The trial judge did not just vacate the citation. He also issued a declaration that the “MSHA Denver laboratory cannot reliably report the amount of silica present on any single sample that it analyses under its current analysis procedures.” He shut down MSHA’s lab in Denver. It was a remarkable case. 

I am well aware of the time that’s passed since the ASARCO decision, and the particular conditions and practices described in that decision have since been addressed. However, it serves as a reminder or warning of what can happen when MSHA doesn’t provide its laboratories with the support and oversight that they need to carry out their mission. I would not be surprised to find that MSHA has forgotten the lesson of that case. 

In its FY 2023 Congressional Budget Justification, MSHA did request an additional $2.3 million for its Technical Support budget for an “increase in laboratory capacities to allow MSHA to handle an increase in regulatory and enforcement activities due to the new respirable silica regulatory standard and samples collected as result of increased mining . . .” Unfortunately, that’s a fraction of what it would need to do the job right, and it’s only for laboratory space and equipment, not personnel and training. 

Another Reason
Another reason I’m confident that MSHA isn’t prepared to enforce a new silica rule is that MSHA has major problems with its personnel and training. Across the board, MSHA is struggling mightily to recruit and hire qualified, experienced personnel, and I haven’t seen any evidence that it’s attracting nearly enough candidates with an interest, experience or education in industrial hygiene and occupational health. Moreover, the quality and quantity of the training that MSHA provides to its own personnel is poor, at best, and it’s not getting any better.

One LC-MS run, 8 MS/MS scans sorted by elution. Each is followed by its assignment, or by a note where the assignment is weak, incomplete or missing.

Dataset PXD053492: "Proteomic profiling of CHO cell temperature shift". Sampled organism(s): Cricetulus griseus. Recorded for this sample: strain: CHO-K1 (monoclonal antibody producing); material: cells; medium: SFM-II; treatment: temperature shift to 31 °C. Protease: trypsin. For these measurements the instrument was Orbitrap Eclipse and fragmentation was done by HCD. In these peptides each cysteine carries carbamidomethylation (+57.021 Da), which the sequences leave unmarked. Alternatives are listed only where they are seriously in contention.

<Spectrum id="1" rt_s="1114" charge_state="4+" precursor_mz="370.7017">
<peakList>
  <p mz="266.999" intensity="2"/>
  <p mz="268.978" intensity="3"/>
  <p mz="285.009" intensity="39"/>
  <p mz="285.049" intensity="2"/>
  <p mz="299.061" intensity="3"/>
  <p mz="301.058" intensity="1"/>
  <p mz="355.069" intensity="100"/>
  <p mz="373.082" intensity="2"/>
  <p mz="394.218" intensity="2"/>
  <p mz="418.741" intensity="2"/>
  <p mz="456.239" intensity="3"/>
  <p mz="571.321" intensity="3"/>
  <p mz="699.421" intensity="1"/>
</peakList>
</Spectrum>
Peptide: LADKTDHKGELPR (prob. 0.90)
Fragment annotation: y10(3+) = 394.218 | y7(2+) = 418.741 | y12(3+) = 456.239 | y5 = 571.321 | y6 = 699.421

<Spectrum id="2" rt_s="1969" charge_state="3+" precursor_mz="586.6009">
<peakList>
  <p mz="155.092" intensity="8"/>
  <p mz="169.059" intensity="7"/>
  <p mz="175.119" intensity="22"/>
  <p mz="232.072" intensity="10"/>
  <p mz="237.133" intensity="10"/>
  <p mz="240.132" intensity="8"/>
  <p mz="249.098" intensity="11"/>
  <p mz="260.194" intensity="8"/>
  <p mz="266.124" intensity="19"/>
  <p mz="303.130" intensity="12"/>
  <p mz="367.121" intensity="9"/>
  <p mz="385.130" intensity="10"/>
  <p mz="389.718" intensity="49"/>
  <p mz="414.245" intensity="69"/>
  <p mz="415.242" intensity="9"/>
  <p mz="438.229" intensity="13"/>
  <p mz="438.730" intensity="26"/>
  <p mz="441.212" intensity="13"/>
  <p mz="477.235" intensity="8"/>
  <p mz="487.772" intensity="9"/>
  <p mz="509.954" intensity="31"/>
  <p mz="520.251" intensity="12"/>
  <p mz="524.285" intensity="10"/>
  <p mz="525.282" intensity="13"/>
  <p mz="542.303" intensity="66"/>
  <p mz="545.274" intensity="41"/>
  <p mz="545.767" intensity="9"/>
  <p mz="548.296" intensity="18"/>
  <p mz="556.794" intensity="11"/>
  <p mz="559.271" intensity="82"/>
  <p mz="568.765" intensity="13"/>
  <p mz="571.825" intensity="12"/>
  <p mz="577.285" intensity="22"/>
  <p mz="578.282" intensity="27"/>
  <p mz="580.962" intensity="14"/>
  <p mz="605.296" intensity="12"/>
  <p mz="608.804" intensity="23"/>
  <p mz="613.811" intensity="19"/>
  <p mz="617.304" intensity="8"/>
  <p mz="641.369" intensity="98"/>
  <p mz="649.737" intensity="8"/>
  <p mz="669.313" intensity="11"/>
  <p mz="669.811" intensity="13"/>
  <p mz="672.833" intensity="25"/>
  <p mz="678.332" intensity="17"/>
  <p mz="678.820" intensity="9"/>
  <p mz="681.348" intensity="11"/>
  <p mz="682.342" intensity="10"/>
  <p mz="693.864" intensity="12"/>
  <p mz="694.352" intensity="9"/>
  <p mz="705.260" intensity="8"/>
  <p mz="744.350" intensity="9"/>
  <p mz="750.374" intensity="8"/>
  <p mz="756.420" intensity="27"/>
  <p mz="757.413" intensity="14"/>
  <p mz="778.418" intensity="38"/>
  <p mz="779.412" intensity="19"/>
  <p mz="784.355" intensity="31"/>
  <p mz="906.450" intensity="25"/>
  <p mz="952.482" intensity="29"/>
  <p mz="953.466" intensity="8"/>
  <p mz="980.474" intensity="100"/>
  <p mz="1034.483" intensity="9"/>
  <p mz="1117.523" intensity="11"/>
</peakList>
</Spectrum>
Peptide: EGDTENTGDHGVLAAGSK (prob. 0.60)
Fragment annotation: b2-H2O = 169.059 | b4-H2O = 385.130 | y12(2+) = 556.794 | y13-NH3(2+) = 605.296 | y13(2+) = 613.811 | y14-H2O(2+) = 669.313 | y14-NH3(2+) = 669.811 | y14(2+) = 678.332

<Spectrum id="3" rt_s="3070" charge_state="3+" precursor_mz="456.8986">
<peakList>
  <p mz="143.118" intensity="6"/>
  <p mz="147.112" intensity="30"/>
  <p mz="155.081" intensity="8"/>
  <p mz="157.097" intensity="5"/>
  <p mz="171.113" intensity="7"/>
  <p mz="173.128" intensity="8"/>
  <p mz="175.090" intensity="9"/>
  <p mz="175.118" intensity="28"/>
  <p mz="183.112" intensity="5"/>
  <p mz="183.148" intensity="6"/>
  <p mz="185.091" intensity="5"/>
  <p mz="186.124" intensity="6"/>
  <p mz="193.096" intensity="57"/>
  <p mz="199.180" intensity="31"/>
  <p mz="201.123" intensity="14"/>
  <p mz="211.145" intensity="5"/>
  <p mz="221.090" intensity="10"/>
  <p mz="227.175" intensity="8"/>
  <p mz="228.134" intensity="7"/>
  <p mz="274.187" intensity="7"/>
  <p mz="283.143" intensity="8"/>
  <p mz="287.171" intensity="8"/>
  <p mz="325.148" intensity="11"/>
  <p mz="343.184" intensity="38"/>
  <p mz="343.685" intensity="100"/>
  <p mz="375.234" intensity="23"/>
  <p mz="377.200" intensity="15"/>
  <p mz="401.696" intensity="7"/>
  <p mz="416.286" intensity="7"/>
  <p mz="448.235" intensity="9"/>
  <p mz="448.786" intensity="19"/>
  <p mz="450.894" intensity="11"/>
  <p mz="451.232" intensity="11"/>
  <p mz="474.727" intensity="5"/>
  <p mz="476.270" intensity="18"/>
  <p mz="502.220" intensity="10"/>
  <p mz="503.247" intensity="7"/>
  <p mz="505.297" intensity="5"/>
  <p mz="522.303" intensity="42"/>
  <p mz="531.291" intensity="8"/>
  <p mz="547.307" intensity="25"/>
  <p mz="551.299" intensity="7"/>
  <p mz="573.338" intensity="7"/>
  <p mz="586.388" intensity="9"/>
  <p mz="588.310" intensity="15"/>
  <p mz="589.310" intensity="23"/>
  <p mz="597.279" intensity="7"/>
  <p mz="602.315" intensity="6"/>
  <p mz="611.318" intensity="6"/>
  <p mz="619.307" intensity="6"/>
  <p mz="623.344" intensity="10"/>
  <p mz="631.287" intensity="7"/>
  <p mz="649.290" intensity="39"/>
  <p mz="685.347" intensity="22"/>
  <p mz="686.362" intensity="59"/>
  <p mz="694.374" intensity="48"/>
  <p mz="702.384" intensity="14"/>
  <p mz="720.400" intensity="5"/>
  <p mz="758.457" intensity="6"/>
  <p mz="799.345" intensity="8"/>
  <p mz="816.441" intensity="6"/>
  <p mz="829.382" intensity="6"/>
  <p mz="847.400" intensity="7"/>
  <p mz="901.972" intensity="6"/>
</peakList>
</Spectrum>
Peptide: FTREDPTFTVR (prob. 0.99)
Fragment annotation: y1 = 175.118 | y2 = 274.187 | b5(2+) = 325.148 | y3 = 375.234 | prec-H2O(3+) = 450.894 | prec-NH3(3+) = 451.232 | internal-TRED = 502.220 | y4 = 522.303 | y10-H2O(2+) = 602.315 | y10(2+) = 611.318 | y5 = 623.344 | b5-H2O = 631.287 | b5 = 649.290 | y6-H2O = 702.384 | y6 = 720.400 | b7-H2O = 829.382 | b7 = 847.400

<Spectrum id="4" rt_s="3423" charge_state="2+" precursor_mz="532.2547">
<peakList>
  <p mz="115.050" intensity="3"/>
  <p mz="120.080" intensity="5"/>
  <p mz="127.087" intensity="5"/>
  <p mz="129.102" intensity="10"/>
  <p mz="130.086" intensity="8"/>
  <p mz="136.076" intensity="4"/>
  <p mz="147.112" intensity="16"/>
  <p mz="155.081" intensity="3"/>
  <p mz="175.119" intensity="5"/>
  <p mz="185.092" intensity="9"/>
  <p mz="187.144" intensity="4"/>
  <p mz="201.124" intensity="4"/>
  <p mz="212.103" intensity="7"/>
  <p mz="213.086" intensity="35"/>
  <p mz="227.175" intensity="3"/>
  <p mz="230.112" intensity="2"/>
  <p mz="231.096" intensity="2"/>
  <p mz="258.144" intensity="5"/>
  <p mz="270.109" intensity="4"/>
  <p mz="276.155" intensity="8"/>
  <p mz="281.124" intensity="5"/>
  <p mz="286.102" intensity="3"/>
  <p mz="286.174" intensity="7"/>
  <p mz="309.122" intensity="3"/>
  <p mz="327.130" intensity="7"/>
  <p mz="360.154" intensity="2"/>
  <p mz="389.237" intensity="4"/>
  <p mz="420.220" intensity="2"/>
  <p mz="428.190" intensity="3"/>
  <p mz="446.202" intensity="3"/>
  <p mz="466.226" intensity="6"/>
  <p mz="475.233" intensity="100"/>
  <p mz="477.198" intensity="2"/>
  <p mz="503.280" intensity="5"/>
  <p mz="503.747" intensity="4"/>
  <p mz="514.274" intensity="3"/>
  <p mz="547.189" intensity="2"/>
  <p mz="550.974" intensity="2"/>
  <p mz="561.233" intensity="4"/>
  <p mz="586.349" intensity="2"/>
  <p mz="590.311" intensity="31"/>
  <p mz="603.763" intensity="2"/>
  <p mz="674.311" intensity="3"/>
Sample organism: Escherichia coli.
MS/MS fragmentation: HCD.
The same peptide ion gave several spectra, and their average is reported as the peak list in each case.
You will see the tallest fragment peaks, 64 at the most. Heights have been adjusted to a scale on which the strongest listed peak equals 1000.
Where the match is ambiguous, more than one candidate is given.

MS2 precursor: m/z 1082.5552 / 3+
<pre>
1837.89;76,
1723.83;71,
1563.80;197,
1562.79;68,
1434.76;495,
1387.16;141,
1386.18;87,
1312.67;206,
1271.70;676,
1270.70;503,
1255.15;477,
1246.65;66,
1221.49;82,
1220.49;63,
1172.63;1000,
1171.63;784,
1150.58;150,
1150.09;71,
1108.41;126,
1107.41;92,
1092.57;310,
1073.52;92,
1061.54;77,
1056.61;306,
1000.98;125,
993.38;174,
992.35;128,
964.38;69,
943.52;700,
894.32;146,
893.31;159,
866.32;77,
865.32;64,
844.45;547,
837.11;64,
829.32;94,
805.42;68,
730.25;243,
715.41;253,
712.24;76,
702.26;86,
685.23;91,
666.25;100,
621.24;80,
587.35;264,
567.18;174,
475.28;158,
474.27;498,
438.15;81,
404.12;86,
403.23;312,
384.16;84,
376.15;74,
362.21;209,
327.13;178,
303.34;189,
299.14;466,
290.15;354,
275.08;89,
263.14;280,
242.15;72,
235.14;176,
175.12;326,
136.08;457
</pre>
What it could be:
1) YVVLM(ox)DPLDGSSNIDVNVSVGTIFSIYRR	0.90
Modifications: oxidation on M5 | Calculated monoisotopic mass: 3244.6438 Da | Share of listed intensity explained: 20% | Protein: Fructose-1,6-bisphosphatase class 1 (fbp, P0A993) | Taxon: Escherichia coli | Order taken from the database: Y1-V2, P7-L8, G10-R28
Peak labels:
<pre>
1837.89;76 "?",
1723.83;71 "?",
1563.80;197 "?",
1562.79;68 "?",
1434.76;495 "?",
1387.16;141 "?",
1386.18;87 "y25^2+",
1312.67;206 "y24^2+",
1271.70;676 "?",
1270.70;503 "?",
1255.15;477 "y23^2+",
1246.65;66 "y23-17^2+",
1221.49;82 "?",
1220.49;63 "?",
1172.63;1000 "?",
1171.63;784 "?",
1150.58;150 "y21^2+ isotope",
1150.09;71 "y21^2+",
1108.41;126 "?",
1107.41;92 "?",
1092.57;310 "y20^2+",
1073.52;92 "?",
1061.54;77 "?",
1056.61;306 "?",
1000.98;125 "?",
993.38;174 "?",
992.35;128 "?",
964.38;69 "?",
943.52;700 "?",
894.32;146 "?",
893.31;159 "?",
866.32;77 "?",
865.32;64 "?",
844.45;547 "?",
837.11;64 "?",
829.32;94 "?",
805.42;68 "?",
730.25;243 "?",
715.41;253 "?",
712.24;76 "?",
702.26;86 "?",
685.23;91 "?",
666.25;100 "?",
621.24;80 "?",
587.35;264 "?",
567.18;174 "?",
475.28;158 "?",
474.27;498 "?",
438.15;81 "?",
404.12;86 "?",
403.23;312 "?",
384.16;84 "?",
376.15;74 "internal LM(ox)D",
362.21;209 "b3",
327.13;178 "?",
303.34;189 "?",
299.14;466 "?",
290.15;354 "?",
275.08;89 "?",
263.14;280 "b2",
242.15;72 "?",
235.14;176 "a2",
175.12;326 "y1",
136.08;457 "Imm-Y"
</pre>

Additionally, MSHA has always been short on people who understand occupational health and industrial hygiene. How many degreed industrial hygienists does MSHA employ? How many Certified Industrial Hygienists (CIH)? A few? 

You certainly don’t need to be a CIH to collect a dust sample properly, but you’d expect an agency of MSHA’s size and reach to have at least one in each District to train MSHA personnel there, to answer their questions, to support or assist with enforcement and to even engage in outreach and education efforts. 

While MSHA’s not prepared to enforce a new silica rule, MSHA certainly wants to get the proposed rule out ASAP. In government time, “ASAP” or “any day now” could mean next week, next month, next year or never. The expectation is that we’ll see the proposed rule this year. 

That’s not exactly the beginning of the process, but it’s nowhere near the end of it. MSHA will have time to prepare for enforcement. Whether MSHA uses that time wisely remains to be seen. 

Brian Hendrix is a partner at Husch Blackwell LLP. As a member of the Energy & Natural Resources group, he advises clients on environmental, health and safety law, with a focus on litigation, incident investigations, enforcement defense and regulatory compliance counseling. He can be reached at
[email protected].